But what about domains which are heavily regulated (eg. pharmaceuticals, air traffic control) where quality assurance & safety are the top values? The classic agile «sales pitch» of delivering software faster, cheaper and more frequently somehow doesn’t find an echo here. When joining the Swiss Air Traffic Control company skyguide, I had to rethink my approach for positioning Agile in order to convince the management that this would be a good idea.

This presentation will allow the audience a «sneak peek» into a safety-obsessed domain (air traffic control), showing how the agile mindset can improve service & software development and still assure the same quality & safety levels. They will discover some concepts which can be helpful for QA in other domains, as well as aspects of Agile which they hadn’t thought about.

I will also share some Lessons Learned with regards to the role of an Agile Champion in a plan-oriented domain which I have picked up during those three years and of course gladly answer audience questions.

15:00 - 15:30
Coffee
15:30 - 16:15
talk
Andrea Provaglio - Agile Transformation Coach
Value

In Agile we like to deliver valuable software to our customers on a regular basis. However, while it’s pretty clear what “software” means, we cannot really say the same about “valuable”. The definition of Value in a project (with an uppercase “V”) is frequently fuzzy and confused.

Even within the same project, asking different stakeholders what Value means to them produces different answers; and the same stakeholder will likely provide different definitions of Value, depending on their perception and role in the project.

Most stakeholders will naturally associate Value to money, sometimes through surprisingly creative correlations; but there are other dimensions, equally valid, such as strategic positioning, company image, innovation and learning, and so forth.

Understanding the multidimensional nature of Value becomes therefore critical to drive the project to success.

However, the traditional approach to defining value stems either from a financial mindset or from and engineering mindset, and both may turn out to be incomplete or inadequate to address the complexity of the Agile projects we face and of the ecosystem in which they exist.

In this talk we’ll address what Value means in Agile for different stakeholders; how to map and categorize the stakeholders; how to describe Value on different dimension and how to track it; how to bring system awareness to your project’s definition of value. We’ll also see what happens when we don’t do that.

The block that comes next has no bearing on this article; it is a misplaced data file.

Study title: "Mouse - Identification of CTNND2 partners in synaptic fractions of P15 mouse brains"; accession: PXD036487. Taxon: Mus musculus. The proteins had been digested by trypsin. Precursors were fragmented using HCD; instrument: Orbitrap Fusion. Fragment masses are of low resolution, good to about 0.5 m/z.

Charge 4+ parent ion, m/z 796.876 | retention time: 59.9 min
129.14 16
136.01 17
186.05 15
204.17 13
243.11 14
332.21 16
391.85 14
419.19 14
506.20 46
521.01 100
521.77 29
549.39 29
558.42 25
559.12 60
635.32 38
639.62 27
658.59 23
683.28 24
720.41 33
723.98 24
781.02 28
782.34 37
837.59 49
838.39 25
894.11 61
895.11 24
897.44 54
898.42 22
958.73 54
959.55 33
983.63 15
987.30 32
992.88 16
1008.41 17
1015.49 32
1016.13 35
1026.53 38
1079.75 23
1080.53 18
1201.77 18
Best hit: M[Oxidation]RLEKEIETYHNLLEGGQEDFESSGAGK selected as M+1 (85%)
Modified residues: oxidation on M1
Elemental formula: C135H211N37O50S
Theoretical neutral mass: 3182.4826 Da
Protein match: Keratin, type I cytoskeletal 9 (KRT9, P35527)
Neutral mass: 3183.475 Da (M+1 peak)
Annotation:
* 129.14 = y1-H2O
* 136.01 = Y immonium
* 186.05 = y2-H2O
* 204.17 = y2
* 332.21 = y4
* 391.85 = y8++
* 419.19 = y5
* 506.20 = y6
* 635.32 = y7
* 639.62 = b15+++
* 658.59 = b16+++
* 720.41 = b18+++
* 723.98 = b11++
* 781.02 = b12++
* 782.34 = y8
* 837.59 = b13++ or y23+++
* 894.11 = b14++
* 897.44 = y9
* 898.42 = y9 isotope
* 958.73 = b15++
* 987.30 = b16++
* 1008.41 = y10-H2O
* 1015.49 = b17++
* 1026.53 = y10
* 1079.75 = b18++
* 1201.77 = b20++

16:15 - 16:25
transition between stages 10 min
16:25 - 17:10
talk
Evan Leybourn - Business Transformation Leader
If you need to start a project, you’ve already failed

I want to be controversial for a moment and propose an end to IT projects, project management & project managers. I propose that the entire project process is flawed from the start for one simple reason. If you need to run a project, you’ve already failed.

By definition, an IT project is a temporary structure to govern and deliver a complex change (such as a new product or platform) into an organisation. However, to be truly competitive, an organisation needs to be able to deliver a continuous stream of change. Managed properly, this negates the need for a project and the associated cost overheads.

This is fundamentally what #noprojects is. The approach, structure, tactics and techniques available to successfully deliver continuous change. At its core, #noprojects is predicated on the alignment of activities to outcomes, measured by value, constrained by guiding principles and supported by continuous delivery technologies.

This presentation will introduce you to #noprojects. You will learn how to define an outcome and create an Outcome Profile. You will also learn how to manage change within the context of an outcome through the Activity Canvas.

LEARNING OUTCOMES

  • Why #noprojects
  • How to define outcomes (rather than outputs) and use this as the key organisational driver of work
  • The structure of an Outcome Profile
  • How to use the Activity Canvas to manage a continuous flow of work
  • How to identify shadow projects
17:10 - 17:30
Coffee
17:30 - 18:30
keynote
Pete Behrens - Leadership Agility Coach
Reprogramming Leadership for Agility

There is a fundamental bug in the leadership program running in most organizations today. How leaders are selected and the sedentary roles they play are mismatched with the speed and complexity of the market these organizations operate. The Scrum Alliance has been undergoing research in organizations in identifying the leadership mindset, behaviors and focus that drive the organizational agility and value delivery required to succeed in this marketplace. This talk shares the discoveries from that research and uncovers the learning objectives all leaders should seek to study and apply in their organizations.

19:00 - 22:00
Banquet
9:50-10:00
Opening
11:10 - 11:20
transition between stages 10 min
11:20 - 12:05
talk
Anton Zotin - Agile Believer
Why do you scale: because you really need or because you don’t know how to organise without scaling?